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For Healthcare Providers

The Mpox Consultation Form is no longer required for submission of specimens to the state public health laboratory (SPHL) for testing.


At this time, testing for mpox can be performed by various laboratories across the state, including public health, commercial, and some clinical/research laboratories. The Alabama Department of Public Health is available to assist with mpox testing. If your patient is a suspected case of mpox and you wish to use the services of our public health laboratory, please download Guidance for Mpox Specimen Collection and Shipping.

If you are a vaccination provider, please visit our For Vaccination Providers page.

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What's New?

HAN Alerts

Visit the Health Alert Network (HAN) for CDC's HAN Messages.

Additional Resources

ACIP Meeting Presentations

More presentations are available at ACIP Meetings.

Children and Adolescents

Mpox should be considered when children or adolescents present with a rash that could be consistent with the disease, especially if epidemiologic criteria are present. Young children, children with eczema and other skin conditions, and children with immunocompromising conditions may be at increased risk of severe disease. Treatment should be considered on a case-by-case basis for children and adolescents with suspected or confirmed mpox who are at risk of severe disease or who develop complications of mpox. Tecovirimat is the first-line medication to treat mpox, including in children and adolescents. Children and adolescents with exposure to people with suspected or confirmed mpox may be eligible for post-exposure prophylaxis (PEP) with vaccination, immune globulin, or antiviral medication. For more information, read:

Pregnancy and Breastfeeding

Data regarding mpox infection in pregnancy are limited. It is unknown if pregnant people are more susceptible to the mpox virus or if the infection is more severe during pregnancy. Mpox virus can be transmitted to the fetus during pregnancy or to the newborn by close contact during and after birth. Adverse pregnancy outcomes, including spontaneous pregnancy loss and stillbirth, have been reported in cases of confirmed mpox infection during pregnancy. Preterm delivery and neonatal mpox infection have also been reported. The frequency and risk factors for severity and adverse pregnancy outcomes are not known. For more information, read:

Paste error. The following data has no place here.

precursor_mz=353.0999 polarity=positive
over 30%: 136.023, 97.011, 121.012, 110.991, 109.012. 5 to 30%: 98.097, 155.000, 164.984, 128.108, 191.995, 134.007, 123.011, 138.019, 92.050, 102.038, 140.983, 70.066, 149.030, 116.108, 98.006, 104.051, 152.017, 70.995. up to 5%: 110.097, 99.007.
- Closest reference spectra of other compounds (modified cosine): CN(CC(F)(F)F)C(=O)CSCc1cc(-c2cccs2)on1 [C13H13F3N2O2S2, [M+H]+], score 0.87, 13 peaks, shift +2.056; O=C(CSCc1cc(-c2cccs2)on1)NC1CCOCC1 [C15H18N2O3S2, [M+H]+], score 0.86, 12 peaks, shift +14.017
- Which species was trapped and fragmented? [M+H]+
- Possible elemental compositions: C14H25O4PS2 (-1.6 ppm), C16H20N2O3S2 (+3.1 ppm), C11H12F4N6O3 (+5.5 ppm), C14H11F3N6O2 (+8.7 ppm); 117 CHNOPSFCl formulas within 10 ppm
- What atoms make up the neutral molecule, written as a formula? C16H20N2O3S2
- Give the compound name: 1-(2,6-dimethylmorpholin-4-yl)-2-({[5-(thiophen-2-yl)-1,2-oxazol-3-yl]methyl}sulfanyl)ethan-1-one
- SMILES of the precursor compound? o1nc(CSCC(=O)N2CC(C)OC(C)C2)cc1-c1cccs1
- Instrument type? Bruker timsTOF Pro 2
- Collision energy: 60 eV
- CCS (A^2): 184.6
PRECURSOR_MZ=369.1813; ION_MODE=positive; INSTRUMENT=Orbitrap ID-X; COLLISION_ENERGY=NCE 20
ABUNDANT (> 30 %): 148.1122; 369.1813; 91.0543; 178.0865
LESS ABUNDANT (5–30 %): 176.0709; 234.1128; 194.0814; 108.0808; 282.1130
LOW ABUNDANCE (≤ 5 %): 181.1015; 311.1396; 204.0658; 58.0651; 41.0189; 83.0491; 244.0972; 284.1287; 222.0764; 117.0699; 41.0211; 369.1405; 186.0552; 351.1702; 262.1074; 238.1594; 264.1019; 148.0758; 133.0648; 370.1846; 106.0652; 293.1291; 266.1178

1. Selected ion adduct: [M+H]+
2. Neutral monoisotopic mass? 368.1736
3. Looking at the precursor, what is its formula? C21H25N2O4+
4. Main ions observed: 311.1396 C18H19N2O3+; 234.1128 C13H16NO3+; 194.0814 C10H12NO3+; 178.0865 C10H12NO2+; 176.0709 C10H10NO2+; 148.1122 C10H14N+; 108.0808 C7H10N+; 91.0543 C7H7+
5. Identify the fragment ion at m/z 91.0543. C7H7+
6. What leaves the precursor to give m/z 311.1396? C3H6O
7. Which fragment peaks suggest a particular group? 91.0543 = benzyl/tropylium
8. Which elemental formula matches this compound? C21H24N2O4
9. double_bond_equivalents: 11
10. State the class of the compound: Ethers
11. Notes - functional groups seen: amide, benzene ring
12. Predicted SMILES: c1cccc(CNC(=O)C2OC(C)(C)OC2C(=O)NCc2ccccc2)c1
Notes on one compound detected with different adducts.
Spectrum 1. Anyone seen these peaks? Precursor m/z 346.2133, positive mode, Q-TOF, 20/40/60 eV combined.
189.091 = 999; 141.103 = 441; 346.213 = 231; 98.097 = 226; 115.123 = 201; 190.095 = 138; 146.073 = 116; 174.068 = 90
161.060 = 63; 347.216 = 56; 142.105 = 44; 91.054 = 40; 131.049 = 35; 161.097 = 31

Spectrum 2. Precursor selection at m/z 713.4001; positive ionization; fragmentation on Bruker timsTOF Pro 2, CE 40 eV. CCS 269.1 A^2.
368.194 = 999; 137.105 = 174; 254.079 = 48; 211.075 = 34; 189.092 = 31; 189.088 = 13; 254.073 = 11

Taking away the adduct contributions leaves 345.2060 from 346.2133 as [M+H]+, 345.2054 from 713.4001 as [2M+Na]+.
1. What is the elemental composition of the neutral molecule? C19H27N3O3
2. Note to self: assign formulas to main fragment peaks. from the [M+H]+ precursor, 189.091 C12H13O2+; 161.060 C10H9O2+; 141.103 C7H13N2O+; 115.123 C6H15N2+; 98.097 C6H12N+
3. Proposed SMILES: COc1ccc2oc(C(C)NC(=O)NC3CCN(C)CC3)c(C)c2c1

There are no treatments specifically for mpox virus infections. However, mpox and smallpox viruses are genetically similar, which means that antiviral drugs and vaccines developed to protect against smallpox may be used to prevent and treat mpox virus infections.

Antivirals, such as tecovirimat (TPOXX), may be recommended for people who are more likely to get severely ill, like patients with weakened immune systems. For information concerning mpox therapeutics and obtaining TPOXX, read:


Two vaccines may be used for the prevention of mpox virus infection:

  • JYNNEOS (also known as Imvamune or Imvanex), licensed (or approved) by the U.S. Food and Drug Administration (FDA) for the prevention of mpox virus infection, and ACAM2000, licensed (or approved) by FDA for use against smallpox and made available for use against mpox under an Expanded Access Investigational New Drug application.
  • No data are available yet on the effectiveness of these vaccines in the current outbreak.
  • The immune response takes 14 days after the second dose of JYNNEOS and 4 weeks for maximal development.
  • People who get vaccinated should continue to take steps to protect themselves from infection by avoiding close, skin-to-skin contact, including intimate contact, with someone who has mpox.
  • To better understand the protective benefits of these vaccines in the current outbreak, CDC will collect data about adverse events and vaccine effectiveness, including whether the vaccine protects a person differently depending on how they were infected with the mpox virus.

For more information, read Considerations for Mpox Vaccination.

Page last updated: January 9, 2024